Despite Russian Warplanes in the Sky, Israel Keeps Bombing Syria
Tight-lipped coordination enables discreet air strikes
However, operating in the midst of all this is the Israeli Air Force, which continues to uphold a discreet policy of preventing Hezbollah from gaining access to advanced missiles and other weapons — armaments which could hinder the Israeli military’s technological edge in any future war.
Israeli jets have flown interdiction strikes into Syria for this purpose since at least January 2013. “We operate in Syria from time to time to prevent it turning into another front against us. We act, of course, to prevent the transfer of deadly weaponry from Syria to Lebanon,” Israeli Prime Minister Benjamin Netanyahu said in a rare admission on Dec. 1.
And since the Russian build-up in Syria, Israel has carried out perhaps four substantial air strikes. Three strikes were in the Qalamoun region which spans across Syria’s porous frontier with Lebanon.
On Oct. 31, Israel warplanes struck a weapons convoy and a warehouse in the region. Two more strikes occurred on Nov. 24 and Nov. 29. The targets were unclear, although sources quoted by The Jerusalem Post claim at least 13 Syrian soldiers and allied Hezbollah militiamen died in the Nov. 24 raid.
In mid-November, Syrian state media claimed that Israeli aircraft struck again near Damascus airport. That was certainly not the first time Israeli jets have bombed military-related targets in the Syrian capital. What exactly they were aiming to destroy, however, is not clear.
Incidentally, an anonymous senior Israeli army officer told Reuters that most of Syria’s Scud missile stocks have been used up. He said Israel is keeping a close eye on the missiles and claimed that a few have been transferred to Hezbollah, which he claimed have “around 10.”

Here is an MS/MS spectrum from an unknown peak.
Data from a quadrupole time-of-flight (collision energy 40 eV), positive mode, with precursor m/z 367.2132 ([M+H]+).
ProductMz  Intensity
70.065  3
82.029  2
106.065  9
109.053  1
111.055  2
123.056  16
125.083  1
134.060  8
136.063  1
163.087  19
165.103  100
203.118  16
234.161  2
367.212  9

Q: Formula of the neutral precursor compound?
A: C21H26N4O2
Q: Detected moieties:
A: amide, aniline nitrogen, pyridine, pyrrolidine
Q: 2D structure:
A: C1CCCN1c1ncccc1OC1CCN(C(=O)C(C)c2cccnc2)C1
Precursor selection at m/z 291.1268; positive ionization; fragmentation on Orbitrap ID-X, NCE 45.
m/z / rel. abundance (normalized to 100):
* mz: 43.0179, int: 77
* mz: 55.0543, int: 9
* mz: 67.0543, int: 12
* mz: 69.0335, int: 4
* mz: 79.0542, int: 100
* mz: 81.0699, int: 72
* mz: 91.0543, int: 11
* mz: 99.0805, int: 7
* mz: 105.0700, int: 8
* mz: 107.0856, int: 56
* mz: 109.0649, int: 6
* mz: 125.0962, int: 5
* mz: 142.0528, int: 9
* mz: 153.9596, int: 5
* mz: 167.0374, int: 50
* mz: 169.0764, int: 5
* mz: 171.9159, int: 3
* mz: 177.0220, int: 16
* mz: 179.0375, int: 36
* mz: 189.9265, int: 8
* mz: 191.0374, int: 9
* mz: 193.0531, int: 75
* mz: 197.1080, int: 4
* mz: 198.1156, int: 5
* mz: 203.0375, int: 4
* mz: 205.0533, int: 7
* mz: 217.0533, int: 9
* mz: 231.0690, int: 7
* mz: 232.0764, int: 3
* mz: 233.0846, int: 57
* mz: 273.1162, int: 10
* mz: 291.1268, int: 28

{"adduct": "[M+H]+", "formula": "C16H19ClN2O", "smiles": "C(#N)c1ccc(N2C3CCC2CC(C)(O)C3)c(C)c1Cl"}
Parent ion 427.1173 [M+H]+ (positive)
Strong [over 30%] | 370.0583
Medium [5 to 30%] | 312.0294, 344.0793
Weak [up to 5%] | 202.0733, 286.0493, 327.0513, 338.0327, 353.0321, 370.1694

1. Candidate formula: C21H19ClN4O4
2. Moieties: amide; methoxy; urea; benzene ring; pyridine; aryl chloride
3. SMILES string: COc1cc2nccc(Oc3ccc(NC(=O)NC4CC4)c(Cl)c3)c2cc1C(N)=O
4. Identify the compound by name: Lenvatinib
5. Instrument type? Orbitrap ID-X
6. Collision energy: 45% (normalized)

Since Hezbollah sent its forces into Syria in the middle of 2013, it has fought earnestly to secure Qalamoun, which serves as a de facto buffer zone between it — a Shia militia — and Sunni militant groups such as Jabhat Al Nusra which have infiltrated Lebanon and attacked Hezbollah positions there in the past.
It’s worth evaluating the strikes in a broader context, especially as the latest come after Russian warplanes began flying air cover for Syrian troops. Since that deployment began two months ago, it was evident the Kremlin was bringing in equipment to deter any outside force which threatened the regime.
Russia set up SA-22 Greyhound air defense missiles at its base in Latakia, and the Kremlin’s air-superiority Su-30 Flanker fighters bolstered a fleet of primarily Sukhoi bombers – which range from older Soviet-era Su-24s and Su-25s to newer multi-role Su-34s.
But the Kremlin doesn’t seem to have a problem with the Israeli raids.
During the build-up, Netanyahu visited Russian president Vladimir Putin in Moscow. The outcome — Israel and Russia established a “hotline” to ensure there were no misunderstandings or accidental shootdowns. Israel and Russia have also engaged in joint air exercises to help ward off any mistakes.
Even though Hezbollah is an ally of the Syrian regime, the Kremlin’s official stance is one of recognizing Israel’s concern regarding the militia getting its hands on high-tech armaments. “For Iran, it is vital that the future Syrian political system maintains an anti-Israeli stance and continues to act as a bridge between Tehran and Hezbollah,” analyst Saheb Sadeghi wrote at Al Monitor.
“In contrast, Russia is not concerning itself with these matters and is even outright avoiding them.”
Meanwhile, the Israeli-Russian coordination appears to be working. An intrusion by a Russian jet into Israeli-controlled air space in November was “immediately resolved” without incident, Israeli Defense Minister Moshe Yaalon said.